__________________________________________________________________________________<br />__________________________________________________________________________________<br />As You Read <br />Take notes on the main ideas. Start by highlighting the main ideas and circling key words.<br />Review the terms.<br />Point: The Medical and Moral Advantages of Cloning<br />Thesis: The possibly lifesaving benefits of therapeutic cloning outweigh moral arguments against the cloning process.<br />Summary: Therapeutic cloning fulfills a critical medical and moral obligation to potentially alleviate human suffering. Cloning can generate treatments or even cures for a wide range of diseases and conditions including diabetes, Alzheimer's disease, cancer and Parkinson's disease. Although promising research is underway to find alternative methods of obtaining embryonic stem cells, the only method currently available to scientists requires the destruction of an embryo. However, the potentially lifesaving benefits of therapeutic cloning outweigh moral doubts about the cloning process.<br />Therapeutic Cloning <br />Since 1998, controversy has swirled around the ethics of using human embryonic stem cells in a laboratory setting. However, human reproductive cloning (the creation, by nuclear transfer, of embryos for the purpose of creating human beings) has already been outlawed in many nations around the world in response to its near universal disapproval by scientists, doctors, medical ethicists, and popular opinion. Common themes repeat in the news media; practicing Catholics criticize cloning for the same reasons they uphold the church's stance against abortion; lawmakers and political leaders face tough choices between maintaining popularity and supporting controversial practices.<br />In the United States, several states have passed legislation specifically forbidding human cloning but permitting therapeutic cloning (the cloning of human embryos to produce stem cells). Therapeutic cloning involves transferring a nucleus from a donor cell, such as a skin cell, into an unfertilized egg. The injected egg is chemically made to divide. When it reaches the blastocyst stage, by which time it consists of a few hundred cells forming a ball roughly one-tenth the size of a pinhead, it can give way to embryonic stem cells that are genetically identical to the original donor. As no sperm is involved, no fertilization occurs. Because the blastocyst is never implanted in a woman's uterus, no viable pregnancy ever results.<br />Few leading medical researchers argue the extraordinary potential of stem cells to reshape the way the medical field addresses disease. Stem cells created using therapeutic cloning could potentially be transplanted into the original donor and would be recognized by the body as genetically identical, thereby avoiding the problems of rejection and immunosuppression (weakening of the immune system) which may occur with transplants from unrelated donors.<br />Such breakthroughs are hypothetically possible because all of the body's tissues trace their origins to stem cells, which, under the right conditions, can be persuaded into performing specific physiological functions. Not only are stem cells capable of being programmed to develop into specialized tissues and organs but, unlike ordinary cells, they also possess the ability to divide and thus provide more stem cells.<br />Stem cells have the promise of providing scientists with a renewable source of replacement cells that could potentially treat or even cure a multitude of neurological, cardiovascular, and hematological (blood) diseases. There is hope that therapies for Parkinson's disease, a problem caused by changes in only a very few cells, could easily be improved through stem cell therapy. Stem cell research brings hope for enhancement of tissue repair or cancerous solid organ transplant treatment heretofore resistant to treatment with chemotherapy alone. Many scientists also believe that stem cells play an essential role in the development of many types of cancer, and that a better understanding of this role could lead to new cancer prevention and treatment strategies. Scientists' ability to differentiate stems cells by body organ brings hope for enhancing research even further, perhaps some future day finding a cure for HIV infection or cystic fibrosis.<br />Although scientists have been carrying out therapeutic cloning for less than a decade, stem cell-based therapies, delivered in the form of bone marrow and cord blood transplants, have already saved many lives. However, the administration of President George W. Bush opposes therapeutic cloning on moral grounds. This opposition has resulted in the restriction of federal funding to stem cell research, which has significantly slowed the pace of progress. In 2001, President Bush announced that the U.S. government would provide funding for research on only those stem cell lines which were already in existence. He has twice vetoed measures which would have lifted the funding restrictions. The tides may be changing, however, as a January 2009 U.S. News and World Report made the noteworthy announcement that the U.S. Food and Drug Administration had approved stem cell testing to treat human spinal cord injuries. This approval brings hope of a increasing acceptance in the current White House administration to support stem cell research. In March 2009, President Obama lifted the ban on federal funding for embryonic stem cell research.<br />Carried out under proper ethical guidelines, therapeutic cloning serves a reasonable medical purpose. It is morally acceptable and very important to use the potential of stem cell technology to lessen the suffering of millions of people whose lives have been devastated by cancer, Parkinson's disease, or any of the many other diseases and conditions for which therapeutic cloning may provide effective therapies. Scientific research has already begun to show favorable results when applying therapeutically-produced stem cell techniques in Parkinsonian symptoms in laboratory mice.<br />The Greater Good <br />Driving the controversy is the reality that, for now, the only method scientists have to obtain embryonic stem cells requires the destruction of a blastocyst-stage embryo. More research is required and should be supported to allow scientists to develop alternative origin techniques. Some consider a blastocyst-stage embryo the moral equivalent of a fully-developed human being. In 1995, Pope John Paul II argued that blastocysts, which, if fertilized, could potentially lead to the existence of a new human being, should not be used as research material.<br />The question of exactly when personhood begins is not settled in the minds of many Americans. Polls consistently indicate that, in the view of a majority of Americans, the health-restoring and even lifesaving potential of stem cell research justifies the destruction of a few hundred human cells smaller than a pinhead.<br />The moral good of potentially lessening the suffering of human beings through stem cell therapy outweighs the ideal of preserving human life in its earliest phase of development. Families or troubled individuals suffering under the tragedy of Parkinson's disease, or diabetics facing long-term consequences of this common chronic disease must be offered the hope of safe options to treat loved ones if they exist.<br />New Technologies on the Horizon <br />Recent developments in the field of bioengineering may eventually stop the debate over the ethics of therapeutic cloning. In 2007, a group of researchers succeeded in generating new lines of stem cells using single cells extracted from three embryos. After removing the cells, they placed the embryos, unharmed, into frozen storage.<br />The same year, a second group of researchers reported that they had succeeded in reprogramming mouse cells to revert back to an embryonic state. If scientists are able to apply the same procedure to human cells, it could quickly produce a large supply of cells nearly impossible to tell apart from embryonic stem cells, without using eggs or embryos.<br />The mouse cells manufactured in this way, however, have demonstrated a weakness to viruses causing cancer and mutations. Unless scientists can figure out how to solve this problem, any human cell that might eventually be created using a similar process would be too dangerous to transplant into human patients. This breakthrough would be a first step in improving ethical and religious concerns that exist surrounding the current methods. Yet much more study and refinement is obviously needed.<br />Conclusion <br />Scientists are gradually getting closer to finding stem cell production methods that do not require the destruction of a human embryo. However, waiting until researchers have perfected these methods would morally fail the millions of sick and injured human beings who currently stand to benefit from therapeutic cloning. Until a viable alternative is found to replace the current technology, the potential disease-fighting breakthroughs of therapeutic cloning justify its continued, carefully monitored use.<br />After You Read <br />Organize your ideas. Use one of the graphic organizer templates provided to break the essay down into its main points.<br />Judge Fact and Opinion <br />FACTS <br />Facts are statements that can be proved true or false. <br />Facts tell what actually happened and/or what is happening now. <br />Facts state something that can be easily observed or verified. <br />OPINIONS <br />Opinions are statements that can’t be proven true or false because they express a person's thoughts, beliefs, feelings or estimates. <br />Opinions tell what should or should not be thought or done. They express worth or value.<br />Opinions are based on what seems true or probable. <br />Example 1: (Note the difference between the following facts and opinions)<br />Fact: It took the Roslin Institute 277 attempts to clone Dolly the sheep.<br />Opinion: In drafting cloning legislation, our representatives must consider the 276 failures as well as the single success.<br />• In this example, the opinion tells what "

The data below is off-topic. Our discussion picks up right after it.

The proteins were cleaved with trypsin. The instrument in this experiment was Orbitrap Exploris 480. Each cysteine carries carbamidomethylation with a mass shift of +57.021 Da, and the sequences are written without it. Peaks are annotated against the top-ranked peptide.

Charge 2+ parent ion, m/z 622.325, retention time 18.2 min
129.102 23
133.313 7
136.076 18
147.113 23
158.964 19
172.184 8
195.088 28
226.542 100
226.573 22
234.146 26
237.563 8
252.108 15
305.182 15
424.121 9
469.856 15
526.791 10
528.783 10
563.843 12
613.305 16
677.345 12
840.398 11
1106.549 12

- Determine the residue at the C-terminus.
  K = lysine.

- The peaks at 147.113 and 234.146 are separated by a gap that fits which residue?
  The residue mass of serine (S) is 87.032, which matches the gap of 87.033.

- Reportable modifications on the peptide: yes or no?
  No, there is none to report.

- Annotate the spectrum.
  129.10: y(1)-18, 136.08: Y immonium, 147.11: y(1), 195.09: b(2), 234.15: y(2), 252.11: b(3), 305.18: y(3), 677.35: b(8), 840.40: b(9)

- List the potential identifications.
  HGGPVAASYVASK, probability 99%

be done.<br />Counterpoint: Human Life is not a Commodity<br />Thesis: Mammalian cloning is an unethical practice with potentially dangerous implications that violates the deepest principles of humanity and nature.<br />Summary: While human and animal cloning is risky, therapeutic cloning may be medically warranted and ethical, depending on the technique. Less than 10 percent of Americans support human cloning. Some conservative religious groups view all types of cloning as immoral and an attack on human dignity. Others view reproductive and therapeutic cloning as a gross invasion on nature and animal rights, ignorant of religious views. Mammalian cloning is ethically problematic, and is not a valuable undertaking of the scientific business. Reproductive cloning is the most irresponsible and sacrilegious type of cloning, and the majority of people and scientists throughout the world are opposed to this practice. Animal cloning, which is used for the biopharmaceutical industry (biopharming), food consumption, and xenotransplantation (a surgical procedure in which tissue or whole organs are transferred from one species to another species), has generated opposition from animal rights activists and other groups.<br />Three Types of Cloning <br />There are three types of cloning technologies: reproductive (adult DNA) cloning, therapeutic (biomedical) cloning, and recombinant DNA (deoxyribonucleic acid) technology. Less than 10 percent of Americans support all three types of cloning. Many Roman Catholics and Protestants are undecided towards recombinant DNA technology, but view reproductive and therapeutic cloning as immoral. Other groups view one or more types of cloning as a gross invasion on nature and animal rights, ignorant of religious issues.<br />Recombinant DNA technology was introduced in the 1970s and has since been used by basic science researchers to shed light on the molecular origins of disease. Recombinant DNA technology continues to be an important scientific tool and is generally not considered a controversial practice. However, the use of recombinant DNA technology to genetically modify fruits, vegetables, cotton, and other plants has come under fire in recent years. Public opinion polls show that the majority of Americans are doubtful about the safety of genetically modified (GM) plants, which they believe are still in the experimental phase and pose unknown risks to human and animal health and the environment, as well as documented risks to non-GM crops. The increase in GM food production in the United States is not the result of wide public support, but rather a reflection of misrepresentation and secrecy by the food industry. The lack of food labeling legislation in the United States has also contributed to the continued distribution and eating of unmarked GM foods. Many organizations are pushing for labels so that consumers can make informed choices about the foods they purchase.<br />Therapeutic cloning (also called biomedical cloning) utilizes stem cells obtained from human embryos to replicate human organs and tissue that may one day be used for transplants, or to generate treatments for Alzheimer's disease, diabetes, cancer, and other diseases. The debate over stem cell research refers to therapeutic cloning. For those who believe that life begins at conception and that all human life is sacred, embryonic stem cell research is considered profoundly wrong. However, therapeutic cloning has gained favor among some moderate Christians, Jews, Muslims, and other religious groups who justify the use of some embryos to save human lives and to make new medical breakthroughs. As a result, several states have passed legislation that will help fund stem cell research that uses discarded embryos obtained from reproductive clinics. In 2007, Congress voted to support such a bill, but the legislation was ultimately vetoed by President George W. Bush. However, in 2009 President Barack Obama reversed the Bush ban on embryonic stem cell research in the U.S., promising to assign federal funds for scientific research into new embryonic stem cell lines.<br />The issue of using embryos, regardless of their origin, may not be an issue in the near future. Scientists have discovered that stem cells can be obtained from sources other than embryos, including skin and other parts of the adult body. Stem cells obtained from embryos (known as embryonic stem cells) are more versatile because they can form any type of cell in the body, while adult stem cells are less controversial but can only differentiate into the type of tissue from which they were obtained. Although the uses of adult stem cells are more limited, this technology has gathered more public support. The problem with therapeutic cloning, however, is that it represents a slippery slope that brings scientists one step closer to human reproductive cloning. Ultimately, therapeutic cloning may be used to justify all animal cloning as well. Reproductive cloning produces new life through the replication of DNA obtained from another individual. However, reproductive cloning is extremely problematic on legal, ethical and moral levels.<br />Reproductive Cloning is Unethical <br />Most nations object to human cloning. In 2005, the United Nations called on all countries of the world to ban human reproductive cloning, and at least 46 countries, including Canada, Australia, Mexico, Japan, and Germany, responded by instituting bans. The American Association for the Advancement of Science, the American Medical Association, and thousands of scientists throughout the world have also voluntarily imposed a freeze on human cloning. Approximately 90 percent of Americans oppose human cloning, regardless of the reason.<br />The goal of reproductive cloning is to create new life by replicating an individual's DNA. The process that has been used successfully on animals is somatic cell nuclear transfer (SCNT). The name sounds complicated, but the process is simple: Scientists remove the genetic material from an unfertilized female egg and then fill the egg with genetic material taken from an animal they want to clone. The embryo is implanted into a female and carried to term, just as with a normal pregnancy.<br />Trustworthy scientists state that human cloning has yet to be achieved and isn't being attempted despite previous claims of success from CLONAID, a company founded by members who believe that life on Earth was created by extraterrestrials. In 2008, a California-based biotechnology firm announced that they had successfully cloned embryos from adult human DNA. The claim has yet to be confirmed, but such reports are expected to increase in the future.<br />Why would anyone want to clone a human being? The answers range from those that produce the most sentimental response to those that provoke outrage: to reproduce a child lost early in life, to bring back a father or mother who died in Iraq, to clone geniuses and star athletes, to produce a winning team or an army. However, contrary to what many people believe, a clone will not necessarily display the same characteristics as the DNA donor. As scientists have determined in animal experiments, the skin color, temperament, or immune system of a cloned animal can be completely different. Although this is not at the heart of the ethical dilemma, it raises many questions. What would happen to the clone if the expectations of the cloner were not met?<br />Scientists are learning more about mammalian genetics every day, but there are still many unknowns regarding the functions and capabilities of DNA. Furthermore, scientists are still learning more about the genetic and environmental origins of behavioral, cognitive, and emotional qualities that make each human an individual.<br />As if the philosophical questions and scientific uncertainties aren't enough to question the safety of cloning, this practice belongs to the multi-billion dollar biotech industry that stands to profit enormously from reproductive cloning. To date, biotech companies have applied for more than 4,000 patent requests on DNA sequences and genes from animals and humans. The United States government has yet to implement protective regulations. What are the potential consequences of big businesses owning such information?<br />Animals Have Rights, Too <br />Human cloning is still in the exploratory stage, but animal cloning has almost become routine. Since Dolly, the cloned sheep, debuted scientists have successfully cloned other livestock, including cattle, pigs, and goats. Mice, cows, pigs, rabbits, deer, goats, cats, and dogs have each undergone cloning. The latest successes for the industry include racehorses and mules. The newborn clone is an exact genetic copy of its parent, allowing ranchers to spread high-quality animals and ensure that the offspring will be first-rate.<br />The United States Food and Drug Administration (FDA) approved the sale of meat and milk from cloned livestock in late 2006. But because the process is so expensive - upwards of $20,000 per clone - it's unlikely that cloned animals will end up in the meat market anytime soon. Instead, they will be used to breed and produce milk.<br />The majority of Americans (60 percent) believe cloning animals is morally wrong. As with genetically modified foods, labeling is the least that can be done to ensure that Americans can make intelligent choices. Many people may choose not to buy these products because of the unknown risks of consuming cloned meat, or because of the ethical problems surrounding animal cloning. The pharmaceutical (biopharming) industry, which has been researching new ways to deliver medicine using cloned animals, raises additional ethical, environmental, and scientific concerns despite the good intentions behind such research.<br />Cloning is dangerous and harmful to animals. Deformities, lung tumors, heart defects, and disease are routine in cloned animals. They also experience higher percentages of premature births, miscarriages, and premature deaths.<br />The Center for Food Safety claims that over 90 percent of cloning attempts fail. Wayne Pacelle, senior vice president of the Humane Society of the United States, has cited an experiment performed by Texas A&M University on cloned pigs in which only 28 pigs survived from over 500 attempts, and one was born without an anus or a tail. Dolly the sheep, the first cloned mammal, took over 250 attempts, and in the end, she lived only half as long as normal sheep.<br />Animals are not just lumps of clay waiting to be molded or exploited for human use. Rather, these creatures are intelligent, capable of emotion, and feel pain. Researchers are continually learning more about the special qualities inherent in the animal kingdom. Owners of dogs, cats, and other pets often confirm the uniqueness of their animals, and most believe that pet cloning is offensive on basic principle.<br />Human-Animal Hybrids <br />Chimeras, or part animal and part human "
may still be the stuff of science fiction but may eventually represent the ultimate attack on the dignity of humans and the animal kingdom. Scientists have cloned sheep, rabbits, pigs, and mice using some human cells with the hope that organs obtained from the chimeras can be used to provide better test subjects for drug testing experiments. Scientists are open to other possibilities as well, and are curious to see what happens when the cells are mixed.<br />The major concern about animal cloning is that scientists are interfering with the natural evolution of life and stimulating potential major risks. Human-animal hybrids demonstrate how science has truly gone off course.<br />After You Read <br />Organize your ideas. Use one of the graphic organizer templates provided to break the essay down into its main points.<br />YOU DECIDE <br />Based on the readings, consider the Point and Counterpoint essays in light of your own set of personal values.<br />
Reflect on which arguments about cloning you accept: Point, Counterpoint, or a completely different argument. For you, what is the single most compelling argument regarding cloning, and why?
Write a response to the above question that contains a thesis statement and 2 supporting arguments. <br />
Use facts from the resources provided; the Overview, Point, and Counterpoint essays. Refer back to the "Judge Fact vs. Opinion" section to help determine the value of the information you find.
Suggest ways in which the controversy surrounding cloning affects us and our society.